At its sixth meeting, the Conference of the Parties to the Convention on Biological Diversity adopted decision VI/9 on the Global Strategy for Plant Conservation, which includes outcome-oriented global targets for 2010. The ultimate and long-term objective of the Strategy is to halt the current and continuing loss of plant diversity. While the entry point for the Strategy is plant conservation, it is also concerned with aspects of sustainable use, capacity building and benefit-sharing. In general it is directed towards implementing the goals of the Convention on Biological Diversity, as a cross-cutting issue, covering all the work programmes of the Convention.
The GSPC Expert Group meeting in Dingle Co. Kerry, Ireland in October 2003 noted that "the Strategy is providing a useful framework to bring together organizations and initiatives to meet common objectives. Various organizations are already working towards the respective targets, and where possible, they are incorporating actions towards achieving targets into existing work programmes. The need for wider partnerships has been noted, and to achieve this, mechanisms by which a wider group of organisations could be involved in the process are needed, with the emphasis being given to a partnership approach within the Strategy as a whole, rather than a specific target-related involvement" (UNEP/CBD/SBSTTA/9/INF/24). The GSPC Expert Group therefore recommended that a global partnership for plant conservation be established, building upon the "Gran Canaria Group", an informal consortium of international and national organisations that came together in 2000 to support the development of a global strategy for plant conservation. The Expert Group further proposed that a global partnership for plant conservation be open to all organizations that can contribute to the implementation of the Strategy.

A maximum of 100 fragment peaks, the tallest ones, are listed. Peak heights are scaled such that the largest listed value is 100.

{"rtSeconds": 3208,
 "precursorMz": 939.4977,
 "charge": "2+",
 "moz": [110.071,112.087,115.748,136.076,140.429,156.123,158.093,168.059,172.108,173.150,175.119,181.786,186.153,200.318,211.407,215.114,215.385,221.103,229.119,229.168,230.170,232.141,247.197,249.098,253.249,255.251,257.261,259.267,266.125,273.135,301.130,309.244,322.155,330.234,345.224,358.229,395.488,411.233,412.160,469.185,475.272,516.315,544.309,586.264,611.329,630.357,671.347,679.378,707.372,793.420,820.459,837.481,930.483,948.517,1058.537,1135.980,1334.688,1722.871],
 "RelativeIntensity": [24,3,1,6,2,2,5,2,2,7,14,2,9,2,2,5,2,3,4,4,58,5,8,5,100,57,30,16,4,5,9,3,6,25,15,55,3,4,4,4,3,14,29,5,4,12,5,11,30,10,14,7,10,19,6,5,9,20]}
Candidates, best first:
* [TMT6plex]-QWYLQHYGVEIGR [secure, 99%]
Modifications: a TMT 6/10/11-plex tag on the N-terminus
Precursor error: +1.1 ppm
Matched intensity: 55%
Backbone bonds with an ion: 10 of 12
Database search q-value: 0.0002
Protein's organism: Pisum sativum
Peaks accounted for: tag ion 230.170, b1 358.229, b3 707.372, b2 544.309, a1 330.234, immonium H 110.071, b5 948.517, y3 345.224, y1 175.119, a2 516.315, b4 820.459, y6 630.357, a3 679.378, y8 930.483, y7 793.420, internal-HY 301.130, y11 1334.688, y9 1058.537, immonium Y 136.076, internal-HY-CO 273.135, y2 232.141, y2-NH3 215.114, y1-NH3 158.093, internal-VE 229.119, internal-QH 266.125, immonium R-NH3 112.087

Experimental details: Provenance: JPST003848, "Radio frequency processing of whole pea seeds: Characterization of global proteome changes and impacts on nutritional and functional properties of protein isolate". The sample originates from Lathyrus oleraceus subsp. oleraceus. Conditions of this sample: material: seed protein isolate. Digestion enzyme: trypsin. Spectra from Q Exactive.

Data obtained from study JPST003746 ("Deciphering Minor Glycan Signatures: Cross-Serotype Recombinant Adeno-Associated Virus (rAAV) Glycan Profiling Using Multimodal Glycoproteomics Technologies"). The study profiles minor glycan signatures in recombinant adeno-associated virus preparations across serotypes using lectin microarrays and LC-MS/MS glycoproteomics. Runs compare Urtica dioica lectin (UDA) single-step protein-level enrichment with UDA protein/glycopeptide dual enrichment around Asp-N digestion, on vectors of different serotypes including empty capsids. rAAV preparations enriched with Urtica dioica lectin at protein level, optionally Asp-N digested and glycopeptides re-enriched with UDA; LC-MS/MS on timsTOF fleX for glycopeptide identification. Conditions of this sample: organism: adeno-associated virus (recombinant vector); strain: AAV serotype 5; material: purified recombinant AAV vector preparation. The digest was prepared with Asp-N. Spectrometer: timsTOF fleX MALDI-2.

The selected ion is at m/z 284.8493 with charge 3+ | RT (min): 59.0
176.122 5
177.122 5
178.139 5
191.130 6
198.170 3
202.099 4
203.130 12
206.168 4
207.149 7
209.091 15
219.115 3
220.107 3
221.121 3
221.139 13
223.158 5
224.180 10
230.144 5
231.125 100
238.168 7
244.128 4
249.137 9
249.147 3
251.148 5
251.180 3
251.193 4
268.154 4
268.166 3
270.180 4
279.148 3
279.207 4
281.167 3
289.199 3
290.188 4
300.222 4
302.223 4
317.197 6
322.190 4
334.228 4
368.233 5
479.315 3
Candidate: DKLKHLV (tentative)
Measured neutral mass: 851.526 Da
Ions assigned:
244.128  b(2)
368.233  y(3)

In February 2004, in its Decision VII/10 on the Global Strategy for Plant Conservation, the Conference of the Parties welcomed the establishment of the global partnership for plant conservation and encouraged the participating organizations to continue to contribute to the implementation of the Strategy. It also invited other organizations to join the partnership, and encouraged Botanic Gardens Conservation International to continue its support for the partnership.
The Conference of the Parties further welcomed the establishment, by the Executive Secretary, of a flexible coordination mechanism for the Strategy, comprising: liaison groups to be convened as necessary according to established procedures; national focal points, as determined by Parties; the Global Partnership for Plant Conservation; and the Secretariat, including the Programme Officer supported by Botanic Gardens Conservation International. It encouraged Parties to nominate focal points for the Strategy, or designate from among existing focal points, in order to promote and facilitate implementation and monitoring of the Strategy at national level, promote the participation of national stakeholders in the implementation and monitoring of the Strategy at national level; and facilitate communication between national stakeholders and the Secretariat and Global Partnership for Plant Conservation;
The Partnership launched at an event held on Friday 13th February 2004 during the 7th Meeting of the Conferences of Parties to the Convention on Biological Diversity in Kuala Lumpur, Malaysia. The establishment of the Partnership was welcomed by the CBD Executive Secretary and by representatives of a range of national and international organisations.